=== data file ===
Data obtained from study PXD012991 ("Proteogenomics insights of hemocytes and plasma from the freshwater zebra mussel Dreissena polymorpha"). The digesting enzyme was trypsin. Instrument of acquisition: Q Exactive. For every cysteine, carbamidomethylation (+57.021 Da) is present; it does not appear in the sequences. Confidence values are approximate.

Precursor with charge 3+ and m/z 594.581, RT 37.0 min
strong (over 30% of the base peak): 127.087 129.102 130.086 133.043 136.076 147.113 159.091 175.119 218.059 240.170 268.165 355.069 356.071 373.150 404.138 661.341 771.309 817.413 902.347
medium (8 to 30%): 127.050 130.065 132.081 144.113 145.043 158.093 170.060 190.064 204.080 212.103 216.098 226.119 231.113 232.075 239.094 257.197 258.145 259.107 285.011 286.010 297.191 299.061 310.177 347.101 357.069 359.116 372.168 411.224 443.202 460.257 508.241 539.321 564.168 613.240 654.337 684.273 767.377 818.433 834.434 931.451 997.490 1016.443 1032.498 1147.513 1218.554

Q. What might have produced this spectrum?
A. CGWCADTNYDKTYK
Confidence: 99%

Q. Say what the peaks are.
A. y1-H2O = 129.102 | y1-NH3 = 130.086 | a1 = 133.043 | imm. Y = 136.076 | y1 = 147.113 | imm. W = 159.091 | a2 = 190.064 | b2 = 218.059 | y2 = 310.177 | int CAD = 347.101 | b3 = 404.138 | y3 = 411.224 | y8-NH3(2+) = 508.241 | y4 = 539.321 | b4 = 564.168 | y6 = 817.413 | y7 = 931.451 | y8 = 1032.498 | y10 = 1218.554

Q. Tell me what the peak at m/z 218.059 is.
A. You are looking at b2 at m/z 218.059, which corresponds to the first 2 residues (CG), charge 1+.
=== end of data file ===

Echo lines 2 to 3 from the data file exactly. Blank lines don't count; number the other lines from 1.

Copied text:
Precursor with charge 3+ and m/z 594.581, RT 37.0 min
strong (over 30% of the base peak): 127.087 129.102 130.086 133.043 136.076 147.113 159.091 175.119 218.059 240.170 268.165 355.069 356.071 373.150 404.138 661.341 771.309 817.413 902.347